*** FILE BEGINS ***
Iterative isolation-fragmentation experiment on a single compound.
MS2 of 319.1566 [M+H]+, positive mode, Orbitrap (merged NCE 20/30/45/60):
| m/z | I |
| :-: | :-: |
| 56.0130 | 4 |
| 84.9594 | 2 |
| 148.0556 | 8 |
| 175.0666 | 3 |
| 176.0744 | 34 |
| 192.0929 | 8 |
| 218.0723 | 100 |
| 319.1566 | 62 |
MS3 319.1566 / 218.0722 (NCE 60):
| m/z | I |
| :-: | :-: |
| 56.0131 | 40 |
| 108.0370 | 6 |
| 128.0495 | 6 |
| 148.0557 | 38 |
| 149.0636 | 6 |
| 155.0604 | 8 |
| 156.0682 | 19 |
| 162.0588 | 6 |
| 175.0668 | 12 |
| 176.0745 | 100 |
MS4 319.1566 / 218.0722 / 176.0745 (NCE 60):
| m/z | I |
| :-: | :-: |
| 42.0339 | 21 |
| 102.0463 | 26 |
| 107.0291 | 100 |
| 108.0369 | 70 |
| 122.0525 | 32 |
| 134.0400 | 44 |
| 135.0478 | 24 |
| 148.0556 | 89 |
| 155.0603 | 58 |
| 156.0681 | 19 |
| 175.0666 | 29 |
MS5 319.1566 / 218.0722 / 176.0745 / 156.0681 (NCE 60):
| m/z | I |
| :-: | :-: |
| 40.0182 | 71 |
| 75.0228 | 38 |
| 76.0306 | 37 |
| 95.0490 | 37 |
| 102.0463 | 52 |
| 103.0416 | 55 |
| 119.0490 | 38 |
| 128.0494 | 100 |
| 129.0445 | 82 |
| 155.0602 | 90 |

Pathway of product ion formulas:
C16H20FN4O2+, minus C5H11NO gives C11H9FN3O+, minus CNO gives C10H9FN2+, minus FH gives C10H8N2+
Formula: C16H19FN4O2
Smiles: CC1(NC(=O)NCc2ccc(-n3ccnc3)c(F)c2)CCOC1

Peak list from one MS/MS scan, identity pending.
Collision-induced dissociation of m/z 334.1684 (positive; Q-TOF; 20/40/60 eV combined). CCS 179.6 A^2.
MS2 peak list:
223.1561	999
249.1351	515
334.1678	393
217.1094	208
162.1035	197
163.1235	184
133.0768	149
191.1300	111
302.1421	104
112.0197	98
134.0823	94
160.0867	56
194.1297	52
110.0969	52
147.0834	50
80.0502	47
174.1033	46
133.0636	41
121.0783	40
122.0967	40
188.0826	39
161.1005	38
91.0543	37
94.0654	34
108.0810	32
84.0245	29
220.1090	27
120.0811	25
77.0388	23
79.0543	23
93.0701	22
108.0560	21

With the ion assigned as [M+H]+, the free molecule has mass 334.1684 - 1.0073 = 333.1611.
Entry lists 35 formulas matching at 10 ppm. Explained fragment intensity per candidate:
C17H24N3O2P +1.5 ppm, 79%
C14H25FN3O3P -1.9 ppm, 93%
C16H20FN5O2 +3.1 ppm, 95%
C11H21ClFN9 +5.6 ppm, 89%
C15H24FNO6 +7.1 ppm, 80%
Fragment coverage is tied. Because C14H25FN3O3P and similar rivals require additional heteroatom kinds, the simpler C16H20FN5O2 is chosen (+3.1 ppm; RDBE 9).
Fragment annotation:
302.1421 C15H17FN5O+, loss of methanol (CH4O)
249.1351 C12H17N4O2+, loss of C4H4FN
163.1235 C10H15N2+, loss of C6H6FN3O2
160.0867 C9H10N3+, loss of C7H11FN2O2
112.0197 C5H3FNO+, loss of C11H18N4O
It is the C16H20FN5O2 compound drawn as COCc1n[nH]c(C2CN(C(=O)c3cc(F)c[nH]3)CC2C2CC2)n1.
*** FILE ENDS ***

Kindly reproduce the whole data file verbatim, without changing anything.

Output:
Iterative isolation-fragmentation experiment on a single compound.
MS2 of 319.1566 [M+H]+, positive mode, Orbitrap (merged NCE 20/30/45/60):
| m/z | I |
| :-: | :-: |
| 56.0130 | 4 |
| 84.9594 | 2 |
| 148.0556 | 8 |
| 175.0666 | 3 |
| 176.0744 | 34 |
| 192.0929 | 8 |
| 218.0723 | 100 |
| 319.1566 | 62 |
MS3 319.1566 / 218.0722 (NCE 60):
| m/z | I |
| :-: | :-: |
| 56.0131 | 40 |
| 108.0370 | 6 |
| 128.0495 | 6 |
| 148.0557 | 38 |
| 149.0636 | 6 |
| 155.0604 | 8 |
| 156.0682 | 19 |
| 162.0588 | 6 |
| 175.0668 | 12 |
| 176.0745 | 100 |
MS4 319.1566 / 218.0722 / 176.0745 (NCE 60):
| m/z | I |
| :-: | :-: |
| 42.0339 | 21 |
| 102.0463 | 26 |
| 107.0291 | 100 |
| 108.0369 | 70 |
| 122.0525 | 32 |
| 134.0400 | 44 |
| 135.0478 | 24 |
| 148.0556 | 89 |
| 155.0603 | 58 |
| 156.0681 | 19 |
| 175.0666 | 29 |
MS5 319.1566 / 218.0722 / 176.0745 / 156.0681 (NCE 60):
| m/z | I |
| :-: | :-: |
| 40.0182 | 71 |
| 75.0228 | 38 |
| 76.0306 | 37 |
| 95.0490 | 37 |
| 102.0463 | 52 |
| 103.0416 | 55 |
| 119.0490 | 38 |
| 128.0494 | 100 |
| 129.0445 | 82 |
| 155.0602 | 90 |

Pathway of product ion formulas:
C16H20FN4O2+, minus C5H11NO gives C11H9FN3O+, minus CNO gives C10H9FN2+, minus FH gives C10H8N2+
Formula: C16H19FN4O2
Smiles: CC1(NC(=O)NCc2ccc(-n3ccnc3)c(F)c2)CCOC1

Peak list from one MS/MS scan, identity pending.
Collision-induced dissociation of m/z 334.1684 (positive; Q-TOF; 20/40/60 eV combined). CCS 179.6 A^2.
MS2 peak list:
223.1561	999
249.1351	515
334.1678	393
217.1094	208
162.1035	197
163.1235	184
133.0768	149
191.1300	111
302.1421	104
112.0197	98
134.0823	94
160.0867	56
194.1297	52
110.0969	52
147.0834	50
80.0502	47
174.1033	46
133.0636	41
121.0783	40
122.0967	40
188.0826	39
161.1005	38
91.0543	37
94.0654	34
108.0810	32
84.0245	29
220.1090	27
120.0811	25
77.0388	23
79.0543	23
93.0701	22
108.0560	21

With the ion assigned as [M+H]+, the free molecule has mass 334.1684 - 1.0073 = 333.1611.
Entry lists 35 formulas matching at 10 ppm. Explained fragment intensity per candidate:
C17H24N3O2P +1.5 ppm, 79%
C14H25FN3O3P -1.9 ppm, 93%
C16H20FN5O2 +3.1 ppm, 95%
C11H21ClFN9 +5.6 ppm, 89%
C15H24FNO6 +7.1 ppm, 80%
Fragment coverage is tied. Because C14H25FN3O3P and similar rivals require additional heteroatom kinds, the simpler C16H20FN5O2 is chosen (+3.1 ppm; RDBE 9).
Fragment annotation:
302.1421 C15H17FN5O+, loss of methanol (CH4O)
249.1351 C12H17N4O2+, loss of C4H4FN
163.1235 C10H15N2+, loss of C6H6FN3O2
160.0867 C9H10N3+, loss of C7H11FN2O2
112.0197 C5H3FNO+, loss of C11H18N4O
It is the C16H20FN5O2 compound drawn as COCc1n[nH]c(C2CN(C(=O)c3cc(F)c[nH]3)CC2C2CC2)n1.